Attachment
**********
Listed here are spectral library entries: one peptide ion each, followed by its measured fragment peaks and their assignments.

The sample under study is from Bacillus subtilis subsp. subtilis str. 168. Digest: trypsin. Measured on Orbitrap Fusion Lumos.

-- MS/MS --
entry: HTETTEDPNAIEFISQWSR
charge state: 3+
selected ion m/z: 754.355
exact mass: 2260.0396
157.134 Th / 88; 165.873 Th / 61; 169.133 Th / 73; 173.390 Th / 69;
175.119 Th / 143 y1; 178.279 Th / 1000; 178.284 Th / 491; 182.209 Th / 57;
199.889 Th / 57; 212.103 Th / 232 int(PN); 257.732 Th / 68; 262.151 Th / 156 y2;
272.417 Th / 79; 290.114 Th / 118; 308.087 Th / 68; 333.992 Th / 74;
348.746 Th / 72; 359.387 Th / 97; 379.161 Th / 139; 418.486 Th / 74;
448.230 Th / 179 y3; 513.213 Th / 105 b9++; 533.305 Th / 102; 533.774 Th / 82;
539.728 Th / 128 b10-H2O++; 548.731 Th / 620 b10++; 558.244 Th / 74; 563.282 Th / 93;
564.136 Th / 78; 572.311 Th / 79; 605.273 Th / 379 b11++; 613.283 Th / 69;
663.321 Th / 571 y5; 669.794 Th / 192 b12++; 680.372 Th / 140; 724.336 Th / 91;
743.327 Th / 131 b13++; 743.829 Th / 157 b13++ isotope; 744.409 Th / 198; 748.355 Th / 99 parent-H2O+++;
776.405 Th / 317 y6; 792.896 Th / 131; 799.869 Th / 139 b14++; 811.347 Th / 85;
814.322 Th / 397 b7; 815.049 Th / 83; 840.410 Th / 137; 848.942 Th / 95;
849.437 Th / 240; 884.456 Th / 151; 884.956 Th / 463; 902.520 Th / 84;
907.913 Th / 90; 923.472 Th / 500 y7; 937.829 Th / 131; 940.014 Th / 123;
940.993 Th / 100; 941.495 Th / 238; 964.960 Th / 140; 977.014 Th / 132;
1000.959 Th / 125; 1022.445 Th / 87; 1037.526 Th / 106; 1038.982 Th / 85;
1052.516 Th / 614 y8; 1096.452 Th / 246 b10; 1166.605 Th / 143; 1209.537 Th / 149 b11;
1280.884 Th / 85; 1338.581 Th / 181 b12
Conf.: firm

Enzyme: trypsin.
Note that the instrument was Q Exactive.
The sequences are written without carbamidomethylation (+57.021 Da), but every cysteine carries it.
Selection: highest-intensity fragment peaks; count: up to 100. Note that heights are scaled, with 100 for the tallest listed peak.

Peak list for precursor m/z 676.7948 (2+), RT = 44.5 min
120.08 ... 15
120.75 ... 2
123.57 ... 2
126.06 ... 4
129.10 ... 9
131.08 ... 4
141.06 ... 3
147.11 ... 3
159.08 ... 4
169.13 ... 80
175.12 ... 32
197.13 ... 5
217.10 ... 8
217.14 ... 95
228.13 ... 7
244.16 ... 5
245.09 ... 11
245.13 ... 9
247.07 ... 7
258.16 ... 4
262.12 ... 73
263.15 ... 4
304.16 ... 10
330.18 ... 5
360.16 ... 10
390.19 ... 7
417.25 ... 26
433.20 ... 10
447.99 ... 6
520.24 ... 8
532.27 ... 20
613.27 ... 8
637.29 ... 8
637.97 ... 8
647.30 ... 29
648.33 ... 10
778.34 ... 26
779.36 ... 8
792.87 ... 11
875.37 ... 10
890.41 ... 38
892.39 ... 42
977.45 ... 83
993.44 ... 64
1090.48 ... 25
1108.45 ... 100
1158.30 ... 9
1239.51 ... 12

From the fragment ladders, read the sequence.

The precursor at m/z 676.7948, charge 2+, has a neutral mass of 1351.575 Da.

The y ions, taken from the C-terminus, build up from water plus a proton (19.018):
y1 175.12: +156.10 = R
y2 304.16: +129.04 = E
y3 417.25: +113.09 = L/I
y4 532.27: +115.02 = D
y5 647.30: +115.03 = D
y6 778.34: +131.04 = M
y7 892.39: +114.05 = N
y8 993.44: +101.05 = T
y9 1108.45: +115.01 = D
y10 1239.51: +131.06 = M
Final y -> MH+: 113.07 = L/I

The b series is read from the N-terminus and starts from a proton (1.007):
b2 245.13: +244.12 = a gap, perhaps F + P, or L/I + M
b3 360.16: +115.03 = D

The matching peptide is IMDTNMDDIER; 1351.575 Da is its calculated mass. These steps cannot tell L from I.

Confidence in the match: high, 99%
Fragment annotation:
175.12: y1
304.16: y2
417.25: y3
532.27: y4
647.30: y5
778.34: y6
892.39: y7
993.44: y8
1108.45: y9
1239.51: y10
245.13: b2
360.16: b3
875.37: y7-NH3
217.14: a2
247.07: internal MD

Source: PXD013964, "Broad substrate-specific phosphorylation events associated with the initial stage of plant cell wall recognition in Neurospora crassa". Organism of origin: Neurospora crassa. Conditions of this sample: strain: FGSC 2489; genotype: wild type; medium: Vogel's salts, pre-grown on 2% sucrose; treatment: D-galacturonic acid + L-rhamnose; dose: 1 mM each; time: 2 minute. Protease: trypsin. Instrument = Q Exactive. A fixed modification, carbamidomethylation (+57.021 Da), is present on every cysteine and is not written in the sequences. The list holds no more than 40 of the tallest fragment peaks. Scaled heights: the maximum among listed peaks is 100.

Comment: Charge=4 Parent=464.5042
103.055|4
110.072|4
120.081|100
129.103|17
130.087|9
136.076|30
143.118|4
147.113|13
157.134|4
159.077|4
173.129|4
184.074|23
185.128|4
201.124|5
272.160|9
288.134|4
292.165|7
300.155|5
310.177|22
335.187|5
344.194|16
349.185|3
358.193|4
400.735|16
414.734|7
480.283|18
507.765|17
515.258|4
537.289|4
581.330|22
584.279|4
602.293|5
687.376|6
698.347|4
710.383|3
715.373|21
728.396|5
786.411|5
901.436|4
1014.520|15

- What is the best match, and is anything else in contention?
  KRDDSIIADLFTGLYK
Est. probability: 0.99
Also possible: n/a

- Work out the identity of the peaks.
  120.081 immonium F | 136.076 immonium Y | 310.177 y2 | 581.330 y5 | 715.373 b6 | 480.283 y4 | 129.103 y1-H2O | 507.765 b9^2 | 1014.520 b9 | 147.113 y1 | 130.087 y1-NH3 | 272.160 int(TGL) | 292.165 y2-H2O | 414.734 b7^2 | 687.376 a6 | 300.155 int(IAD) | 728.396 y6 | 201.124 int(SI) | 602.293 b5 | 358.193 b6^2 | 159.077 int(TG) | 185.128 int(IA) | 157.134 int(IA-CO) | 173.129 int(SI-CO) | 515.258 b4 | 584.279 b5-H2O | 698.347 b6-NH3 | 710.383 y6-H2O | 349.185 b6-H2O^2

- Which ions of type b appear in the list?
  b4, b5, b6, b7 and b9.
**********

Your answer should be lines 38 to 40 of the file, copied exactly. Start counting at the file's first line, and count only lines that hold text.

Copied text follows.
141.06 ... 3
147.11 ... 3
159.08 ... 4